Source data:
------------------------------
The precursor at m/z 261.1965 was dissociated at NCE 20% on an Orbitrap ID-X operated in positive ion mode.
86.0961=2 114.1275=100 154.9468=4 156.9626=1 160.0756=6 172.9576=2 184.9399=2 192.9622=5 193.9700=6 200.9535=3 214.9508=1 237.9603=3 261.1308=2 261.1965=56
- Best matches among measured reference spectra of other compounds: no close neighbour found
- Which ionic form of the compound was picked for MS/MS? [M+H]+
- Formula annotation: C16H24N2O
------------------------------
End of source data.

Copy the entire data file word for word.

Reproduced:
The precursor at m/z 261.1965 was dissociated at NCE 20% on an Orbitrap ID-X operated in positive ion mode.
86.0961=2 114.1275=100 154.9468=4 156.9626=1 160.0756=6 172.9576=2 184.9399=2 192.9622=5 193.9700=6 200.9535=3 214.9508=1 237.9603=3 261.1308=2 261.1965=56
- Best matches among measured reference spectra of other compounds: no close neighbour found
- Which ionic form of the compound was picked for MS/MS? [M+H]+
- Formula annotation: C16H24N2O